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Child Marriage Through The Eyes Of A Mother

Child Marriage Through The Eyes Of A Mother

Child Marriage Through The Eyes Of A Mother

BY PREETI THANDI

Afia Nathaniel’s Dukhtar is a gripping tale about a mother’s courage in saving her daughter from child marriage. Set in a visually stunning backdrop this chilling story was just as daring to make amid extreme weather, treacherous landscape and the risk of a fatwa. The film was shot in the disputed area between India and Pakistan where no film crew has ever set foot before. The film premiered at the Toronto International Film Festival (TIFF) 2014 and features some of Pakistan’s best talent – actors Samiya Mumtaz and Mohib Mirza play the lead but were unable to attend the festival due to the current situation in Pakistan.

Dukhtar is a moving story about Allah Rakhi (Samiya Mumtaz) a woman who decides to flee her home when her husband announces that he is giving away their 10-year-old daughter, Zainab (Saleha Aref) in marriage to an old tribal chief. “The universal theme of the film is about courage and what we do for the people we love. I have a daughter myself. I cannot imagine what would happen if I were forced into a situation where I had to marry off my seven year old daughter,” says Nathaniel. “The issue of child marriage is a problem in many countries and not just Pakistan. If nothing is done in the next decade almost 142 million girls would suffer the fate of child marriage and to me, this is unacceptable.”

As the mother and daughter are on the run in the starkly beautiful yet harsh mountainous terrain they manage to get a ride from Sohail (Mohib Mirza) a truck driver who doesn’t realize how this kind gesture would impact the rest of the journey. Nathaniel wanted to shoot in the tribal areas of Pakistan but couldn’t film there due to the on going war in that region. “To find the right location and mood for the surreal road trip journey of the mother was very important for me. I ended up finding the right places in the northern areas (Gilgit-Baltistan) but they were in a very remote corner of Pakistan,” explains Nathaniel who says there’s no good time for filming in Pakistan.

“You just have to go with the flow. The security conditions in these areas of filming were deteriorating rapidly. There were cases of bomb blasts, sectarian killings along this route and extreme weather conditions to factor in. We were going to film in some very desolate places in a region disputed between Pakistan and India where no other film crew had been given permission to film,” says Nathaniel who was concerned about the safety of her cast and crew of 50 people. “We somehow had to film the whole film in four weeks and make it back to Lahore before the snowfall blocked our only passage – the Karakorum Highway – a gruelling three day journey by road.”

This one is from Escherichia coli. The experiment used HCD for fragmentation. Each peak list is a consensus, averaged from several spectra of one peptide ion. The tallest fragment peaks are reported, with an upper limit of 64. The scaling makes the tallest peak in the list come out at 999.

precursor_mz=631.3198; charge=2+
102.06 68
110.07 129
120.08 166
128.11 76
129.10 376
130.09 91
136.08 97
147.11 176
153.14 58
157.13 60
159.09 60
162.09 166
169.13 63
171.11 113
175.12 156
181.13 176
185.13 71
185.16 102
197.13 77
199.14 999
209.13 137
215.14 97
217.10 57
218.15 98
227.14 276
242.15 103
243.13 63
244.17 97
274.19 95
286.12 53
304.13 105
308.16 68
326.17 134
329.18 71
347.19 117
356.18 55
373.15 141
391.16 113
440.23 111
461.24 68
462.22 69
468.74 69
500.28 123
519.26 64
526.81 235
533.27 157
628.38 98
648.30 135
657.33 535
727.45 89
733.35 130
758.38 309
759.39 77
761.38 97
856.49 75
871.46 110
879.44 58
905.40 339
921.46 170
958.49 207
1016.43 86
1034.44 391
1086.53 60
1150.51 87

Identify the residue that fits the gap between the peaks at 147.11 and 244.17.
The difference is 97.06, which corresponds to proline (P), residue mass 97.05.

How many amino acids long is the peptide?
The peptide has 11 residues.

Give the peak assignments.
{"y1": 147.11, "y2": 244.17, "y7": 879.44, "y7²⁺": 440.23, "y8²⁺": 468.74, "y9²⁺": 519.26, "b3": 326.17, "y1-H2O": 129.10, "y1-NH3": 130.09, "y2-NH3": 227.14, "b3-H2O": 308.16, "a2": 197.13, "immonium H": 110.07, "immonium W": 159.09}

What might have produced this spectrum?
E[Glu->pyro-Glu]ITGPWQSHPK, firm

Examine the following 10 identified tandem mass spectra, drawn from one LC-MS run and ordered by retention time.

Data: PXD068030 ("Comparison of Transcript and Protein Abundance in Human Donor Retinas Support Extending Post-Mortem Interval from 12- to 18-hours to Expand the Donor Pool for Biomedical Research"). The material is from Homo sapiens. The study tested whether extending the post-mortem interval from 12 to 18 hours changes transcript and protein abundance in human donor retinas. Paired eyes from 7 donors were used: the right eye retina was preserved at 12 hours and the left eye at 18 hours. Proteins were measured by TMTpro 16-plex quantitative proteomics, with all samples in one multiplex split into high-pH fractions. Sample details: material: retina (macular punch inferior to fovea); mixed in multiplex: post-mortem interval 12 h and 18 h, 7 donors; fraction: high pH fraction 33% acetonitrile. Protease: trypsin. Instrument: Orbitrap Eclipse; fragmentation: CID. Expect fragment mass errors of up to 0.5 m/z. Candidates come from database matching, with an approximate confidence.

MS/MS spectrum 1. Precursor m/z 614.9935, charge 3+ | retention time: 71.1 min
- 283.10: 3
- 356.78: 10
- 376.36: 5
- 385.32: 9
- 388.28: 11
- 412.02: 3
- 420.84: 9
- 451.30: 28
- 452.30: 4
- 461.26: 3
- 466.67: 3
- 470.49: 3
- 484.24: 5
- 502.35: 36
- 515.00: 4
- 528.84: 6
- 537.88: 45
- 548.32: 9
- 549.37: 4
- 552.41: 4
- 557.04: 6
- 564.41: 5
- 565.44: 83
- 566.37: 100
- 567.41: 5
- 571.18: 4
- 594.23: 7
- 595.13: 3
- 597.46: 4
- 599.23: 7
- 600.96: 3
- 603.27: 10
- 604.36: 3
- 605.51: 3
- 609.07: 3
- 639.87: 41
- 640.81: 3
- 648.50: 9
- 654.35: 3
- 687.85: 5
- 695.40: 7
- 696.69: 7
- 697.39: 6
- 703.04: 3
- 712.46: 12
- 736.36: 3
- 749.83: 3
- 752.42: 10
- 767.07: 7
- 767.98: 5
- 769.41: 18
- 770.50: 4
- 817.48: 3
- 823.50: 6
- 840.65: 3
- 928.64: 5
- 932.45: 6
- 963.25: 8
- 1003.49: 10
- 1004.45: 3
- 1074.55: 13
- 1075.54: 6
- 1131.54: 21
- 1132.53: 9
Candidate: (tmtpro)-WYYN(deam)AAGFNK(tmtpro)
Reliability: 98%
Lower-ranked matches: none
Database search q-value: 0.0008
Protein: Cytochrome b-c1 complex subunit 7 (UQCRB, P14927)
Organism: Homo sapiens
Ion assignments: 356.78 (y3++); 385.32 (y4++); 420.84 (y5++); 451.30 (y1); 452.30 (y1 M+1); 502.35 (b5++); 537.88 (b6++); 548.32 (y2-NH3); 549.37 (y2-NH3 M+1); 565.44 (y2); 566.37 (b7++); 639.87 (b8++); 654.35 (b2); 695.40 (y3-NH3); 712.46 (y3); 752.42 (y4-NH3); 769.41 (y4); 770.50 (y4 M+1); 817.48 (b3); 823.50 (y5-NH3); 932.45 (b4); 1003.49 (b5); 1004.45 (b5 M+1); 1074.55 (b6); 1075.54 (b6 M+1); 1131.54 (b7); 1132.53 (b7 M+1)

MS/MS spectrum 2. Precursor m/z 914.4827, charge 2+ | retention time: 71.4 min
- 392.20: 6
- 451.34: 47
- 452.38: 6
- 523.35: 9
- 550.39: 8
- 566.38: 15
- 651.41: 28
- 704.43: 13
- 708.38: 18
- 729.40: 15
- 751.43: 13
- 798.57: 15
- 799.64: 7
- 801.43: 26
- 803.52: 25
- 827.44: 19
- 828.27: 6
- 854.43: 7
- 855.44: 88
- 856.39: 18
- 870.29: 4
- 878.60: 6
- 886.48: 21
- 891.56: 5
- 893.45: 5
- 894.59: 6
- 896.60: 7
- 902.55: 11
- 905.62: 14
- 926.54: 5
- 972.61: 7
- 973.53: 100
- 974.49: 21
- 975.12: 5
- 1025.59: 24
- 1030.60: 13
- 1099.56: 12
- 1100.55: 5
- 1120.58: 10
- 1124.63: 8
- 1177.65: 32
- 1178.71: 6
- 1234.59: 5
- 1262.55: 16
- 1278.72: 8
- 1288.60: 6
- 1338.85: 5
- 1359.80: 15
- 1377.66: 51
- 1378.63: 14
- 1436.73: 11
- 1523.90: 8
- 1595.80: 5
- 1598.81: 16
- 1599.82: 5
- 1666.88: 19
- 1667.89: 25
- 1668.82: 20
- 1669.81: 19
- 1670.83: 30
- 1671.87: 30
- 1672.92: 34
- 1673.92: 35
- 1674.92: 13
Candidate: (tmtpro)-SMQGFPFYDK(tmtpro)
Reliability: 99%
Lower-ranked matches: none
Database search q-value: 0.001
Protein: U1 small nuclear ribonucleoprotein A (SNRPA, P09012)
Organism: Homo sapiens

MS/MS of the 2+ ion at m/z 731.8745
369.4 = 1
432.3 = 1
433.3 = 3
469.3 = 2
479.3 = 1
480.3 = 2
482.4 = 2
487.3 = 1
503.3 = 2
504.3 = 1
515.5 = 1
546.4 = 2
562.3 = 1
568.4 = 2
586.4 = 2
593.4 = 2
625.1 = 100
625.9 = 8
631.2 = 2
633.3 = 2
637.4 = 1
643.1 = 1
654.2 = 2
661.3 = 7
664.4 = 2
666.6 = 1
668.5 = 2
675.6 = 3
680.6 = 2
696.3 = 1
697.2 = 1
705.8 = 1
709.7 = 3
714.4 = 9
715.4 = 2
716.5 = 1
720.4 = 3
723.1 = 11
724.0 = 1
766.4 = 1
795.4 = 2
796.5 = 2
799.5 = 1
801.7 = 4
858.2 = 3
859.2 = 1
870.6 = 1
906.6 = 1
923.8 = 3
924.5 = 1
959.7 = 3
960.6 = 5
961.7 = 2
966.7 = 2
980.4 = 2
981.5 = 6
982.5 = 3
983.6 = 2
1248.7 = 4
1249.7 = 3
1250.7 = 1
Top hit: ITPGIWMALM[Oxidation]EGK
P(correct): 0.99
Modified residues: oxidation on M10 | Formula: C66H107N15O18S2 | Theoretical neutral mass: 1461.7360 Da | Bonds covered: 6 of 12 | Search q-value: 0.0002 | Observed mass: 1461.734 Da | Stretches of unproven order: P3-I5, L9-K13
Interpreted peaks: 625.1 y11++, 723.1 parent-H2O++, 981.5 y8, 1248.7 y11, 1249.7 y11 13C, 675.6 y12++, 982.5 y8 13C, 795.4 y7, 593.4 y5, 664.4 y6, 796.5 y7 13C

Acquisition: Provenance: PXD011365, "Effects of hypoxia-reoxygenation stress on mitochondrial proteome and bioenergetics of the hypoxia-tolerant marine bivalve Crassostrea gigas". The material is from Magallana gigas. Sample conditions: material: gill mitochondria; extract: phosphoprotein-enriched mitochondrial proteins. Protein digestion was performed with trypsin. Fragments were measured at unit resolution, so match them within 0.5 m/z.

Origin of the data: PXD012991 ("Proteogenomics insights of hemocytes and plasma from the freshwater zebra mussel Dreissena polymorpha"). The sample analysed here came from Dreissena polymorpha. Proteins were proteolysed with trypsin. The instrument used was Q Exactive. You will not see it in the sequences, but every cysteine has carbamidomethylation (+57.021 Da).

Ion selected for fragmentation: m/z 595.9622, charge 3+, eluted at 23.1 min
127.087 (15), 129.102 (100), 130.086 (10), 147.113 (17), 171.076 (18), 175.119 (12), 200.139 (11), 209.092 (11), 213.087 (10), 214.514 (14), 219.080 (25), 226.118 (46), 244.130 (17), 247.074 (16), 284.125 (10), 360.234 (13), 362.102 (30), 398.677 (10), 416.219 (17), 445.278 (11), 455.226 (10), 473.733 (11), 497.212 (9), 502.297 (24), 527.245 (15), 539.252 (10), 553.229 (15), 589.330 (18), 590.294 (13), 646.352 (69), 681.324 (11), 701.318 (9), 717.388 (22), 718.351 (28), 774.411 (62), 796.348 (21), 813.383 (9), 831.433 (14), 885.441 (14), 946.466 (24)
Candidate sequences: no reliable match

Speaking about the challenges of filming, Nathaniel says, “At one point, our production almost stopped. We had just travelled a dangerous route for 14 hours at risk of landslides, and with hairpin bends at 8,200 feet above sea level. On arrival at this location we were told that a local maulvi would not allow any film crew to shoot, and he was prepared to give a fatwa against us the very next day. My crew said that they would go ahead and film if I wanted to do that, but for me the decision was very clear. I would not risk the lives of my cast and crew by having a maulvi give a fatwa against us.”

Mohib Mirza who is well known for his performances in films like Lamha and Josh and television drama serials like Shehr-e-Zaat and Aks describes his first experience of ‘shooting while traveling.’ Talking about his role as Sohail, the truck driver he says,  “The first demand for the role was of an accent change. Since I had previously performed in roles of different ethnicities, it was fairly easy for me to deliver on it. Another challenging demand was to drive an old Bedford truck in high-altitude, mountainous terrain. There were times when I had to drive real fast and deliver dialogues too. Adding the freezing wind, it combined all the challenges together. As I look at it now, I am glad to have met them all. Pushing yourself to limits is like unlocking a new level within yourself.”

Mirza believes that “talent knows no boundaries” when asked if he would like to act in Bollywood like some of his other leading contemporary actors from Pakistan. “Being an actor, I definitely aspire to perform at bigger platforms for wider audiences, be it Bollywood or Hollywood. Given the geographical proximity, audience overlap and similarity of language, Bollywood is definitely part of my career vision.”

Excited to be getting a platform at TIFF for her film and Pakistani films in general Nathaniel who found it difficult to get funding for her film says, “We have been told that Dukhtar is the first Pakistani feature film by a Pakistani director to have made it to TIFF. We’re so deeply honoured. We had sold-out shows for our screenings at Toronto, well before Mary Kom. I couldn’t believe it. So that gives us a lot of hope and traction in the industry. We really want to bring the film to India as well. Let’s see how our distribution plans unfold.”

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